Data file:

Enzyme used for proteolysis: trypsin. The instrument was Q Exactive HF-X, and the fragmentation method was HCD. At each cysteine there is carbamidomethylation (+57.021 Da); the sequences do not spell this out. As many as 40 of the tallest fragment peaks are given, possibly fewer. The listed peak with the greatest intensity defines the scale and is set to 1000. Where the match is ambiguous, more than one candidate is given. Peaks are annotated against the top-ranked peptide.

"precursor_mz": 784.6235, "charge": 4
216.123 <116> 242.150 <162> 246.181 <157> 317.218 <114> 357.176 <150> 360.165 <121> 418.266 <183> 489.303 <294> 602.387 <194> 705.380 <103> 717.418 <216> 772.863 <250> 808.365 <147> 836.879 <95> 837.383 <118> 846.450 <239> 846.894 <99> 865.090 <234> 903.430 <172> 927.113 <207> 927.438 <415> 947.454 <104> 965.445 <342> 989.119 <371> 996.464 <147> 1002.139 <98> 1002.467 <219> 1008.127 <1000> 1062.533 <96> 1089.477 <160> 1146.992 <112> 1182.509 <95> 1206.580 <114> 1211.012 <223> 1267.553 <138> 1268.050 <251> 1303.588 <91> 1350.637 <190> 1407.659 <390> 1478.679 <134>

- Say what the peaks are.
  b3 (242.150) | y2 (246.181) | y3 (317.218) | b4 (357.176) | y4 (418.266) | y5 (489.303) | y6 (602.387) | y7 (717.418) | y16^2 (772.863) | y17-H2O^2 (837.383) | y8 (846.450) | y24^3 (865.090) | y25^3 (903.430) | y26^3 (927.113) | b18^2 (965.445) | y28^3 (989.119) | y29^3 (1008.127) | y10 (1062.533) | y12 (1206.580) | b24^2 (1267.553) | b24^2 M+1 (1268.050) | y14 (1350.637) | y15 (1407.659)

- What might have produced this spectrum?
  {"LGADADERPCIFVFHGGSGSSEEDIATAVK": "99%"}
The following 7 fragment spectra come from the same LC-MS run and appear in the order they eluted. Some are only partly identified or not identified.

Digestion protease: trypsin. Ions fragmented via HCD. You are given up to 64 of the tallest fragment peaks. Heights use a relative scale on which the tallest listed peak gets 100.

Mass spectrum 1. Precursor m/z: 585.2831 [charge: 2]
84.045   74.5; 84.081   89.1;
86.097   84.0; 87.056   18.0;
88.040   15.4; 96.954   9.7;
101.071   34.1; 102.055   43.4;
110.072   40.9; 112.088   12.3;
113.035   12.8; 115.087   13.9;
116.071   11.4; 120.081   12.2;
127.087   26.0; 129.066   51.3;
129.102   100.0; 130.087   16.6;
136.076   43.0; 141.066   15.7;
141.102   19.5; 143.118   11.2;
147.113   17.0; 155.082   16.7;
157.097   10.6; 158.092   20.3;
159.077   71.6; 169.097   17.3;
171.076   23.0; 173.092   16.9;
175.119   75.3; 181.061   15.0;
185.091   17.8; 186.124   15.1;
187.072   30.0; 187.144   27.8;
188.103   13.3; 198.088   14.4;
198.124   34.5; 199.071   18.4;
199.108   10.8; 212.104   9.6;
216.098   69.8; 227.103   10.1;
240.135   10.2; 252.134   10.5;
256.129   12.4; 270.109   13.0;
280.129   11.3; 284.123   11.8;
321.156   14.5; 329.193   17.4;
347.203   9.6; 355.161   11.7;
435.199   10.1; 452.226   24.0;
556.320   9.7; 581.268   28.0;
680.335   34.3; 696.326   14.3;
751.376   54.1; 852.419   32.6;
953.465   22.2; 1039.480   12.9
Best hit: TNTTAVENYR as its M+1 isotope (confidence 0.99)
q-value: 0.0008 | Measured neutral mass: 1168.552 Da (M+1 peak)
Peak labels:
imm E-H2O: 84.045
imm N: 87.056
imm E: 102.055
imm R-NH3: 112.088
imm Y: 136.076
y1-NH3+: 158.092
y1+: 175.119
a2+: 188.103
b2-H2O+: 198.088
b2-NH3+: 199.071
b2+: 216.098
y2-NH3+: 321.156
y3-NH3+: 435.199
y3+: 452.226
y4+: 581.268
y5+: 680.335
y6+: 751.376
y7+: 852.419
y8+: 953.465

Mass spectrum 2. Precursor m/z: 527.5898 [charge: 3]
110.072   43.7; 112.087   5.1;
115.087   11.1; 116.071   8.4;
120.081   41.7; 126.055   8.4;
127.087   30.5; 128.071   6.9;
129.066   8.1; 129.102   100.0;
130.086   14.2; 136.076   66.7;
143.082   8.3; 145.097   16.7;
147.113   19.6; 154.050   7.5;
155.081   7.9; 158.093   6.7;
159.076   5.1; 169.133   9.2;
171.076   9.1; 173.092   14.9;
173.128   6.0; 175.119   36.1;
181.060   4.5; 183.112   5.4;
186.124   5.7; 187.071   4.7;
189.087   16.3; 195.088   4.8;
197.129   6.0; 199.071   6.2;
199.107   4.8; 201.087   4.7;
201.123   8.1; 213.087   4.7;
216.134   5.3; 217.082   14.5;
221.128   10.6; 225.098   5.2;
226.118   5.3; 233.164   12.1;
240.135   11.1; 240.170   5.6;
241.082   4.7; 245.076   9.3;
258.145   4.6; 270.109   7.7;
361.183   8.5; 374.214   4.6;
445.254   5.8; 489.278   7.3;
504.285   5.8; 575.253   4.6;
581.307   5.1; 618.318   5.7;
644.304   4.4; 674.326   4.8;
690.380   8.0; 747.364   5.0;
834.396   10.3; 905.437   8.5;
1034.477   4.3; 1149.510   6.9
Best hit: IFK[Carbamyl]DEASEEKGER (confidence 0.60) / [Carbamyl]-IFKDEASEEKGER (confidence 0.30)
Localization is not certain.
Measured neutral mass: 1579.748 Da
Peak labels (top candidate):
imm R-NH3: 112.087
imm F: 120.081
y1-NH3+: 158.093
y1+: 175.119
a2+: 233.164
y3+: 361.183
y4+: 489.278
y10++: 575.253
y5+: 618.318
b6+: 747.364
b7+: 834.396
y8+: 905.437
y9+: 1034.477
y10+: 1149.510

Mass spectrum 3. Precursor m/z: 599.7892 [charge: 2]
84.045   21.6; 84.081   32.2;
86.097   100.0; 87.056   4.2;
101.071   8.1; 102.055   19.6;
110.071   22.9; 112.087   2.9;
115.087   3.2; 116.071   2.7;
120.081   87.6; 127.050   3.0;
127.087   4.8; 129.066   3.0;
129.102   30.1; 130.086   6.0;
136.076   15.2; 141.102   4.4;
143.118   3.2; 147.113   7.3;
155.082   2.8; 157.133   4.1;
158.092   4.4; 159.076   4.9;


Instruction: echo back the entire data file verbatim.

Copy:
Enzyme used for proteolysis: trypsin. The instrument was Q Exactive HF-X, and the fragmentation method was HCD. At each cysteine there is carbamidomethylation (+57.021 Da); the sequences do not spell this out. As many as 40 of the tallest fragment peaks are given, possibly fewer. The listed peak with the greatest intensity defines the scale and is set to 1000. Where the match is ambiguous, more than one candidate is given. Peaks are annotated against the top-ranked peptide.

"precursor_mz": 784.6235, "charge": 4
216.123 <116> 242.150 <162> 246.181 <157> 317.218 <114> 357.176 <150> 360.165 <121> 418.266 <183> 489.303 <294> 602.387 <194> 705.380 <103> 717.418 <216> 772.863 <250> 808.365 <147> 836.879 <95> 837.383 <118> 846.450 <239> 846.894 <99> 865.090 <234> 903.430 <172> 927.113 <207> 927.438 <415> 947.454 <104> 965.445 <342> 989.119 <371> 996.464 <147> 1002.139 <98> 1002.467 <219> 1008.127 <1000> 1062.533 <96> 1089.477 <160> 1146.992 <112> 1182.509 <95> 1206.580 <114> 1211.012 <223> 1267.553 <138> 1268.050 <251> 1303.588 <91> 1350.637 <190> 1407.659 <390> 1478.679 <134>

- Say what the peaks are.
  b3 (242.150) | y2 (246.181) | y3 (317.218) | b4 (357.176) | y4 (418.266) | y5 (489.303) | y6 (602.387) | y7 (717.418) | y16^2 (772.863) | y17-H2O^2 (837.383) | y8 (846.450) | y24^3 (865.090) | y25^3 (903.430) | y26^3 (927.113) | b18^2 (965.445) | y28^3 (989.119) | y29^3 (1008.127) | y10 (1062.533) | y12 (1206.580) | b24^2 (1267.553) | b24^2 M+1 (1268.050) | y14 (1350.637) | y15 (1407.659)

- What might have produced this spectrum?
  {"LGADADERPCIFVFHGGSGSSEEDIATAVK": "99%"}
The following 7 fragment spectra come from the same LC-MS run and appear in the order they eluted. Some are only partly identified or not identified.

Digestion protease: trypsin. Ions fragmented via HCD. You are given up to 64 of the tallest fragment peaks. Heights use a relative scale on which the tallest listed peak gets 100.

Mass spectrum 1. Precursor m/z: 585.2831 [charge: 2]
84.045   74.5; 84.081   89.1;
86.097   84.0; 87.056   18.0;
88.040   15.4; 96.954   9.7;
101.071   34.1; 102.055   43.4;
110.072   40.9; 112.088   12.3;
113.035   12.8; 115.087   13.9;
116.071   11.4; 120.081   12.2;
127.087   26.0; 129.066   51.3;
129.102   100.0; 130.087   16.6;
136.076   43.0; 141.066   15.7;
141.102   19.5; 143.118   11.2;
147.113   17.0; 155.082   16.7;
157.097   10.6; 158.092   20.3;
159.077   71.6; 169.097   17.3;
171.076   23.0; 173.092   16.9;
175.119   75.3; 181.061   15.0;
185.091   17.8; 186.124   15.1;
187.072   30.0; 187.144   27.8;
188.103   13.3; 198.088   14.4;
198.124   34.5; 199.071   18.4;
199.108   10.8; 212.104   9.6;
216.098   69.8; 227.103   10.1;
240.135   10.2; 252.134   10.5;
256.129   12.4; 270.109   13.0;
280.129   11.3; 284.123   11.8;
321.156   14.5; 329.193   17.4;
347.203   9.6; 355.161   11.7;
435.199   10.1; 452.226   24.0;
556.320   9.7; 581.268   28.0;
680.335   34.3; 696.326   14.3;
751.376   54.1; 852.419   32.6;
953.465   22.2; 1039.480   12.9
Best hit: TNTTAVENYR as its M+1 isotope (confidence 0.99)
q-value: 0.0008 | Measured neutral mass: 1168.552 Da (M+1 peak)
Peak labels:
imm E-H2O: 84.045
imm N: 87.056
imm E: 102.055
imm R-NH3: 112.088
imm Y: 136.076
y1-NH3+: 158.092
y1+: 175.119
a2+: 188.103
b2-H2O+: 198.088
b2-NH3+: 199.071
b2+: 216.098
y2-NH3+: 321.156
y3-NH3+: 435.199
y3+: 452.226
y4+: 581.268
y5+: 680.335
y6+: 751.376
y7+: 852.419
y8+: 953.465

Mass spectrum 2. Precursor m/z: 527.5898 [charge: 3]
110.072   43.7; 112.087   5.1;
115.087   11.1; 116.071   8.4;
120.081   41.7; 126.055   8.4;
127.087   30.5; 128.071   6.9;
129.066   8.1; 129.102   100.0;
130.086   14.2; 136.076   66.7;
143.082   8.3; 145.097   16.7;
147.113   19.6; 154.050   7.5;
155.081   7.9; 158.093   6.7;
159.076   5.1; 169.133   9.2;
171.076   9.1; 173.092   14.9;
173.128   6.0; 175.119   36.1;
181.060   4.5; 183.112   5.4;
186.124   5.7; 187.071   4.7;
189.087   16.3; 195.088   4.8;
197.129   6.0; 199.071   6.2;
199.107   4.8; 201.087   4.7;
201.123   8.1; 213.087   4.7;
216.134   5.3; 217.082   14.5;
221.128   10.6; 225.098   5.2;
226.118   5.3; 233.164   12.1;
240.135   11.1; 240.170   5.6;
241.082   4.7; 245.076   9.3;
258.145   4.6; 270.109   7.7;
361.183   8.5; 374.214   4.6;
445.254   5.8; 489.278   7.3;
504.285   5.8; 575.253   4.6;
581.307   5.1; 618.318   5.7;
644.304   4.4; 674.326   4.8;
690.380   8.0; 747.364   5.0;
834.396   10.3; 905.437   8.5;
1034.477   4.3; 1149.510   6.9
Best hit: IFK[Carbamyl]DEASEEKGER (confidence 0.60) / [Carbamyl]-IFKDEASEEKGER (confidence 0.30)
Localization is not certain.
Measured neutral mass: 1579.748 Da
Peak labels (top candidate):
imm R-NH3: 112.087
imm F: 120.081
y1-NH3+: 158.093
y1+: 175.119
a2+: 233.164
y3+: 361.183
y4+: 489.278
y10++: 575.253
y5+: 618.318
b6+: 747.364
b7+: 834.396
y8+: 905.437
y9+: 1034.477
y10+: 1149.510

Mass spectrum 3. Precursor m/z: 599.7892 [charge: 2]
84.045   21.6; 84.081   32.2;
86.097   100.0; 87.056   4.2;
101.071   8.1; 102.055   19.6;
110.071   22.9; 112.087   2.9;
115.087   3.2; 116.071   2.7;
120.081   87.6; 127.050   3.0;
127.087   4.8; 129.066   3.0;
129.102   30.1; 130.086   6.0;
136.076   15.2; 141.102   4.4;
143.118   3.2; 147.113   7.3;
155.082   2.8; 157.133   4.1;
158.092   4.4; 159.076   4.9;